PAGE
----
Grading Between Sizes

Top or Dress with Double Princess Seams

In this section, we’ll look at how to grade between sizes on a top or dress with double princess seams. This section applies to the Harrison Shirt and Shirtdress.

Always retake your measurements before starting each project. Make sure you’re wearing the type of bra you’ll be most likely to wear with the garment and take your waist and hip measurements while both standing up and sitting down to make sure you have sufficient wearing ease in your garment.

Let’s say you have measurements of 45″ at the full bust, 38″ at the waist (when sitting down…measure your waist when sitting down for this pattern so your buttons don’t end up straining when you move around!) and 52″ at the hip (also sitting down.)

If you look at the body measurement chart, you’ll see your bust would fall in the 16 E/F, your waist would fall in the 18, and your hips would fall in the 22. Now let’s compare this with the finished garment measurements. There is some positive ease in both the bust and the hips but not a whole lot so those are the most important measurements. The waist has a bit more positive ease, so that may be less critical.

The Harrison Shirt and Shirtdress have double princess seams, which makes grading a bit more complicated. When grading between sizes on a pattern like this, it’s easiest to just change the side seams. This also maintains the placement of the princess seams over your bust.

If you look at the difference in finished garment measurements in our example, the 16 has a finished waist of 40 3/4″ and the 18 has a finished waist of 42 5/8″, with a difference of 1 7/8″. We want to add this to our 16 at the waist. The simplest way to do this is to add 3/8″ to the side seam of the side front and side back pieces (2 front sides + 2 back sides = 3/8 + 3/8 + 3/8 + 3/8 = 1 ½”). This is a bit less than the actual ease difference, but we’ll still have plenty of ease around the waist (4 ¼” of ease). Add this width at the waist point of the piece.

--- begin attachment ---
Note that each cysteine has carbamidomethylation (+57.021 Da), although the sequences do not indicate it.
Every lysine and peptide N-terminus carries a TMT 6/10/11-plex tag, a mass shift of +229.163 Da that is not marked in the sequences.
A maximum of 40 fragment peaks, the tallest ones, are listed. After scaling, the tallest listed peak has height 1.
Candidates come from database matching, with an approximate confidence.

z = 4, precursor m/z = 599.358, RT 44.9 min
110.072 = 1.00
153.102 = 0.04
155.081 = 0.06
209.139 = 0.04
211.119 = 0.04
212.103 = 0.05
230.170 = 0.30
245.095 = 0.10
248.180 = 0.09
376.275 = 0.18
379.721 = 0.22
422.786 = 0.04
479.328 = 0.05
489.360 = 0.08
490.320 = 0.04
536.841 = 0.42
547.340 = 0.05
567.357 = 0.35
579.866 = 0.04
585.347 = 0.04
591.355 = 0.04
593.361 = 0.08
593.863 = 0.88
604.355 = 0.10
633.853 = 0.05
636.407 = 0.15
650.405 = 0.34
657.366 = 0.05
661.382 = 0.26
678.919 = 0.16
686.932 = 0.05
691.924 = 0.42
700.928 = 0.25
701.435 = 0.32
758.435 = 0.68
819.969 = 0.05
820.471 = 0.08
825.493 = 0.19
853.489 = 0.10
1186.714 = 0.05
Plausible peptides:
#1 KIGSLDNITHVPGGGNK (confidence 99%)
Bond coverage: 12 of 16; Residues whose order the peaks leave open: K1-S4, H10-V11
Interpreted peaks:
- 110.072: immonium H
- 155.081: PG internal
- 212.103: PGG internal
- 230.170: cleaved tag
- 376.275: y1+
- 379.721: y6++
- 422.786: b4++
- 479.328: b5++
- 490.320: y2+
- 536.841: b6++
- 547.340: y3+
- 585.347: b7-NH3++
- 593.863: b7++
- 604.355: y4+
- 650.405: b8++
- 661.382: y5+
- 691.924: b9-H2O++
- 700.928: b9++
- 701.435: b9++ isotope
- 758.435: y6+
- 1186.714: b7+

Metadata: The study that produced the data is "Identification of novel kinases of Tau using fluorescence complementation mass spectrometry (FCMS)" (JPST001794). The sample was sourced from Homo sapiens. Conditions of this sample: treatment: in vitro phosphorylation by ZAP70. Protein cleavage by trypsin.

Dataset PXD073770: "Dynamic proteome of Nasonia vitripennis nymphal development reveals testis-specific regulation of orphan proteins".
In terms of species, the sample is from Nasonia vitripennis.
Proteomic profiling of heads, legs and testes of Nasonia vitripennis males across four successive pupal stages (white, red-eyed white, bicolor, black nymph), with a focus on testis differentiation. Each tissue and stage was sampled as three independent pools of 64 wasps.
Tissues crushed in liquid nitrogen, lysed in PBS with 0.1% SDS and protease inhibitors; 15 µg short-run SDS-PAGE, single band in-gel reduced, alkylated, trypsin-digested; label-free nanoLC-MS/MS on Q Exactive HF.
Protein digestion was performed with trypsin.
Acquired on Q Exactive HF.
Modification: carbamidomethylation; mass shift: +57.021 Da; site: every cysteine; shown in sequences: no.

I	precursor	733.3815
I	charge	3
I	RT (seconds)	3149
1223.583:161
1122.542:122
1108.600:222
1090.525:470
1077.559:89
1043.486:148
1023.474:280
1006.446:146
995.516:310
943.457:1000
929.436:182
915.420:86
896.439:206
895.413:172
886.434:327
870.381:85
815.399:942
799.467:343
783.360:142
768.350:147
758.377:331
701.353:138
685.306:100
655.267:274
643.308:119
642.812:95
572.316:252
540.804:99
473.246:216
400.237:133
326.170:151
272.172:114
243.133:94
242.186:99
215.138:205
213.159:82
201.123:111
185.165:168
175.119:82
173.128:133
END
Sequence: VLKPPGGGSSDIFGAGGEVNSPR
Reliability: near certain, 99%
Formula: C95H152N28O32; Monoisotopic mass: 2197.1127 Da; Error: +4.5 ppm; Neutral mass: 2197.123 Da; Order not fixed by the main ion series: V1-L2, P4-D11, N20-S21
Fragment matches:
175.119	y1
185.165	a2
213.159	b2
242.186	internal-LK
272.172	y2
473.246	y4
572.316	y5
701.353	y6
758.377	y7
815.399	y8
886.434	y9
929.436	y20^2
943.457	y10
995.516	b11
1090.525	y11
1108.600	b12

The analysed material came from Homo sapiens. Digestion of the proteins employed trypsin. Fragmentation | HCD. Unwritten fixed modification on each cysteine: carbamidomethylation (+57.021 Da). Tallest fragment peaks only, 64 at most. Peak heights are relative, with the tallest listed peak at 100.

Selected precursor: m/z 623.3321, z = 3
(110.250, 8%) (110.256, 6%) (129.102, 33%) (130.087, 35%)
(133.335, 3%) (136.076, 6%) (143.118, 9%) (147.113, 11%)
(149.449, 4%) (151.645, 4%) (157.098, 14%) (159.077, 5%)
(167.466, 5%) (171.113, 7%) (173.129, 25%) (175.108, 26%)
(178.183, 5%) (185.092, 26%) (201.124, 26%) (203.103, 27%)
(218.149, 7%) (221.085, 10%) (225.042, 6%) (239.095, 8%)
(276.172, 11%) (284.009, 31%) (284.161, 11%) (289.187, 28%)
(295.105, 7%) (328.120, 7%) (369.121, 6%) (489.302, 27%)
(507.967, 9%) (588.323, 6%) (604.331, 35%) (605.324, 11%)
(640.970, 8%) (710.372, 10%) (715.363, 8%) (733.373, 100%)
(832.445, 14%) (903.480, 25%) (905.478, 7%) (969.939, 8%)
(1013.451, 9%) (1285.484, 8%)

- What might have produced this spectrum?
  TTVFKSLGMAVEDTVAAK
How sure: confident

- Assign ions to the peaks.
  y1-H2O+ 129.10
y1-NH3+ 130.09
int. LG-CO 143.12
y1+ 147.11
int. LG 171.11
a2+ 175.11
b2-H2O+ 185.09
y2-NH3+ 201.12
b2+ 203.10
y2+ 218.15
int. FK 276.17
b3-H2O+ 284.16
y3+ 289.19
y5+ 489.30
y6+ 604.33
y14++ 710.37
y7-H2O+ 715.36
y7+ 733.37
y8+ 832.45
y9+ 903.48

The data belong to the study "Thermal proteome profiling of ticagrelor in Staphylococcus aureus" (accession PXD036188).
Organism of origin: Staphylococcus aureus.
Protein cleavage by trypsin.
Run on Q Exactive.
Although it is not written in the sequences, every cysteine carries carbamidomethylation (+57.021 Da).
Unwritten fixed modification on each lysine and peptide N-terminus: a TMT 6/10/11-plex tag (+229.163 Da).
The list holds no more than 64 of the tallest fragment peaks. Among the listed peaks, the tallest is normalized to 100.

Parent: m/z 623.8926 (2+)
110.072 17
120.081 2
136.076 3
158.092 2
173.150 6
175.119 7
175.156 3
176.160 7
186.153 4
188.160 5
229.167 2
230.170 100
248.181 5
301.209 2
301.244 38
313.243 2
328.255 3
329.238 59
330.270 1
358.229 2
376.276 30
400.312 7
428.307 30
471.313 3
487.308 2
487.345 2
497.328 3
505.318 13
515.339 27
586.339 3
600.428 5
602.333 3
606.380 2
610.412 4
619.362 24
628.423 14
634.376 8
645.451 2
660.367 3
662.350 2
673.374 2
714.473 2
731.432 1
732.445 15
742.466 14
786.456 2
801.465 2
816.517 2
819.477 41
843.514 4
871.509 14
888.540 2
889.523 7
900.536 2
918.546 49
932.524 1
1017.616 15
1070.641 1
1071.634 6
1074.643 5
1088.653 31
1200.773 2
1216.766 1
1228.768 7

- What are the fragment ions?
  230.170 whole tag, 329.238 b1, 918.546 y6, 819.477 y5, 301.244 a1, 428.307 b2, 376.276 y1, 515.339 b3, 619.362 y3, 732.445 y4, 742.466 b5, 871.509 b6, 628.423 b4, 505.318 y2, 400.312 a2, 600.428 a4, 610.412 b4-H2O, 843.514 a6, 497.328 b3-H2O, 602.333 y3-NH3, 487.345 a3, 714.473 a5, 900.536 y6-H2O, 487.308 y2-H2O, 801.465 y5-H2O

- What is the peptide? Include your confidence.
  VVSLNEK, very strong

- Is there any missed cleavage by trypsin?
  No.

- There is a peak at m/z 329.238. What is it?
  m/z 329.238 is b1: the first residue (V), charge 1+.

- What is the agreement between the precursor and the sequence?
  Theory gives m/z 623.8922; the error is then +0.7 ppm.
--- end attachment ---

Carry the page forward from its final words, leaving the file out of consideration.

Next, let’s look at the hip measurements. Again, starting at the 16, there’s a finished measurement of 48 7/8”. The 22 (which fits our body measurement) has a finished measurement of 56”. This is a difference of 7 1/8”. At the hip point of the side front and side back pieces, we’re going to add 1 ¾”. This will give us the additional ease we need around the hips.

Finally, we’ll connect the graded points using a curved line, matching the front and back side seam.


The remainder of the pieces can be cut at a straight size 16. PAY CAREFUL ATTENTION TO THE SIZE LINES! This can be a bit tricky here. The way the pieces are stacked on the side back means on one side, the 12 is the innermost line while on the other side of the piece it’s the outermost line. Unless you need extra length, the pieces can all be cut as the length of the 16. Make sure your seams have steady curves and the ease is added where you need it vertically and definitely make a muslin to test these changes.